Berlant, Lauren. 2007. “Nearly utopian, nearly normal: Post-Fordist affect in La Promesse and Rosetta’”. Public Culture 19(2): 273-301.
Biti, Ozren i Mislav Žitko. 2017. "Transformacija (ideje) rada: od teorijskih rasprava o novom kapitalizmu do kvalitativnih istraživanja u hrvatskom tranzicijskom kontekstu". Narodna umjetnost 54(2): 149-167.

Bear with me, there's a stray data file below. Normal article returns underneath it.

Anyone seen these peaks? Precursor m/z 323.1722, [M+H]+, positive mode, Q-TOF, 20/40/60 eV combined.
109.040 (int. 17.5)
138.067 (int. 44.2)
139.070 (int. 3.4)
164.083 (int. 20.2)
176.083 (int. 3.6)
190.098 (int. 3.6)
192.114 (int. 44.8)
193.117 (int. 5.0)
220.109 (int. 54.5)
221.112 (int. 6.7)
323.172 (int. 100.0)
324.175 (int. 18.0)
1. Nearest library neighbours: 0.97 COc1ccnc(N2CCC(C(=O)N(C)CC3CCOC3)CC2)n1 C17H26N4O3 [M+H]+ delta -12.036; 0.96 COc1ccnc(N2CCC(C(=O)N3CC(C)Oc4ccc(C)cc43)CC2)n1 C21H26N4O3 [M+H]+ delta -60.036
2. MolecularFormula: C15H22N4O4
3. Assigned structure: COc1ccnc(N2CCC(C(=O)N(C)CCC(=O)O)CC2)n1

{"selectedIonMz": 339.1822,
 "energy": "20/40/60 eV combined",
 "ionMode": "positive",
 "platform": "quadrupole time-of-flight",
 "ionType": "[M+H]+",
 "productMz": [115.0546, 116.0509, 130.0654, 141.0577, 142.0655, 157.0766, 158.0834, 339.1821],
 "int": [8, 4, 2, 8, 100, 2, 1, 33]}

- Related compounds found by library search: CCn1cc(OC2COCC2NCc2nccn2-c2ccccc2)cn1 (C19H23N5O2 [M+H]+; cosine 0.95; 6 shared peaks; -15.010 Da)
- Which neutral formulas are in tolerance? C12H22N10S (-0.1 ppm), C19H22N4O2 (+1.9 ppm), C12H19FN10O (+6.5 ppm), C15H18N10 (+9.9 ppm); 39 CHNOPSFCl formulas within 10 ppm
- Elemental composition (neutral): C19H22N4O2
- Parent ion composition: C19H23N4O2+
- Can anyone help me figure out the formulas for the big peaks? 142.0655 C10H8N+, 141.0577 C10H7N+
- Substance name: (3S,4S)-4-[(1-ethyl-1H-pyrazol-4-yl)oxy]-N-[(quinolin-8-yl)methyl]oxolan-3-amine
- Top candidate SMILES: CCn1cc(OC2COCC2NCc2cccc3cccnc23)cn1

Prilog nudi pregled teorijskih argumenata o transformaciji rada, oslanjajući se pritom na pojmove fleksibilizacije i prekarizacije, koji su u posljednje vrijeme premrežili akademski i javni diskurs. Ukazuje na zajedničku argumentacijsku jezgru autora poput Becka, Sennetta i Baumana, ali i na interpretacijske nedostatke onoga što se ugrubo, na tragu Dooganove rasprave, može klasificirati kao “postmarksistički diskurs”. U tu svrhu izloženi su i empirijski fundirani uvidi koji dovode u pitanje utemeljenost nekih od važnijih teza iz tog korpusa literature, još uvijek dominantnog u lijevo usmjerenom dijelu akademskog polja. Pokušaj deskripcije transformacije rada u Hrvatskoj u (post)tranzicijskom razdoblju kreće od presjeka domaćih socioloških istraživanja. Kasnije se kroz odabrane etnografske doprinose tom istraživačkom području naznačuje kako bi kvantitativni aspekti transformacije (tržišta) rada mogli biti nadopunjeni širim spektrom kvalitativnih istraživanja. U toj međuigri sociologije i kulturneantropologije/etnologije prepoznaje se mogućnost za meritorniju analizu transformacije rada u hrvatskom posttranzicijskom društvu, onu koja bi svijet rada bolje povezala sa svijetom života.